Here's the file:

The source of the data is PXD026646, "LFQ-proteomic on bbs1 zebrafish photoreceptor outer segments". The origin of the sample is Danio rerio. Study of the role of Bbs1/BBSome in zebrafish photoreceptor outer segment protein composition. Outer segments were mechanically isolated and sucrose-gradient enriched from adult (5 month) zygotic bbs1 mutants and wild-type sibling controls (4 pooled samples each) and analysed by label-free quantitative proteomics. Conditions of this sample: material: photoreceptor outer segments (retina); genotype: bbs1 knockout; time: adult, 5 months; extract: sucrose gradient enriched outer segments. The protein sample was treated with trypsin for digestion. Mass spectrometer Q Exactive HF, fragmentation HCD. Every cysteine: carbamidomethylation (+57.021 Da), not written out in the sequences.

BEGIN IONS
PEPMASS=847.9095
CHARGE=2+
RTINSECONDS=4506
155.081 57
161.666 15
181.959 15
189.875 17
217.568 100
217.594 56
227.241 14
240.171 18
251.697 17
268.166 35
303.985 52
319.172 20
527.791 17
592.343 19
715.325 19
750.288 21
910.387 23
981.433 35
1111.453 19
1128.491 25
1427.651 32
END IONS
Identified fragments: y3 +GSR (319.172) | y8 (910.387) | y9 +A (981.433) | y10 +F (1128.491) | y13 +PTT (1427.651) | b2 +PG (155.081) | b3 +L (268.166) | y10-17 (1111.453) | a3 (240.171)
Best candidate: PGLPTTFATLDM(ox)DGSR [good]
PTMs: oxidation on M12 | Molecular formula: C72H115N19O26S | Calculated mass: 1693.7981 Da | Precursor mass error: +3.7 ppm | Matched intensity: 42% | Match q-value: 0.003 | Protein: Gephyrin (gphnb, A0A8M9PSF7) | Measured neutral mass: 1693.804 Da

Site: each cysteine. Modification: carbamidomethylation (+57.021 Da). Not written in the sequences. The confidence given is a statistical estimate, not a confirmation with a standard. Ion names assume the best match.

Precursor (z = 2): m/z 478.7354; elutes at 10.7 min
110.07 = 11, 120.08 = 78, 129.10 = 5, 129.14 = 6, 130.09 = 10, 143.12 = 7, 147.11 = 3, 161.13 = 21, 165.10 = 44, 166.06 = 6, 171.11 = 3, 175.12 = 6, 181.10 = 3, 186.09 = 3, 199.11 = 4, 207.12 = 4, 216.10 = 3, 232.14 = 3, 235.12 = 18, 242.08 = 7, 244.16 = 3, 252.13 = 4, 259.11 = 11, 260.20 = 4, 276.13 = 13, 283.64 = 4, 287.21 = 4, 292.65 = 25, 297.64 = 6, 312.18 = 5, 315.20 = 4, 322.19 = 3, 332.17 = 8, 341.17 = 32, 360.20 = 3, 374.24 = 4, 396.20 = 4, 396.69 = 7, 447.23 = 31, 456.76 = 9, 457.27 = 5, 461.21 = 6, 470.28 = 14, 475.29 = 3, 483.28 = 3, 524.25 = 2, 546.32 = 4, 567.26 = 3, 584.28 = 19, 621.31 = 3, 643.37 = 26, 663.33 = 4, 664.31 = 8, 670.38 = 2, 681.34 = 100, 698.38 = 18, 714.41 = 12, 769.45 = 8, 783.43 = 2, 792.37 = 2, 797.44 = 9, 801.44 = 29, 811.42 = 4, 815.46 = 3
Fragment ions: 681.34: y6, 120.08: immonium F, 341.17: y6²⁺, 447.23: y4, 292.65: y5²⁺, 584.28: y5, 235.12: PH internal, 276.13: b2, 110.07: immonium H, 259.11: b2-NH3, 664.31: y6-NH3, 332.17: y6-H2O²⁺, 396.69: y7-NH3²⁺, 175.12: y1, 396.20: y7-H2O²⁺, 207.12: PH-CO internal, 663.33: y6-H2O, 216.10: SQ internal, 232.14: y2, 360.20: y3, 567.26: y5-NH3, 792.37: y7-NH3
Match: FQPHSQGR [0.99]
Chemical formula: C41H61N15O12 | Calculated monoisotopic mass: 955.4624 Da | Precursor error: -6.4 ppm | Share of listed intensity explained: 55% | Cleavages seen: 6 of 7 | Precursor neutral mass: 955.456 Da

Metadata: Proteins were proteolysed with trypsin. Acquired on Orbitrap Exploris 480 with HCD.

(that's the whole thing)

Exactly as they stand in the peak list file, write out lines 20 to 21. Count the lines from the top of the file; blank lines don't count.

715.325 19
750.288 21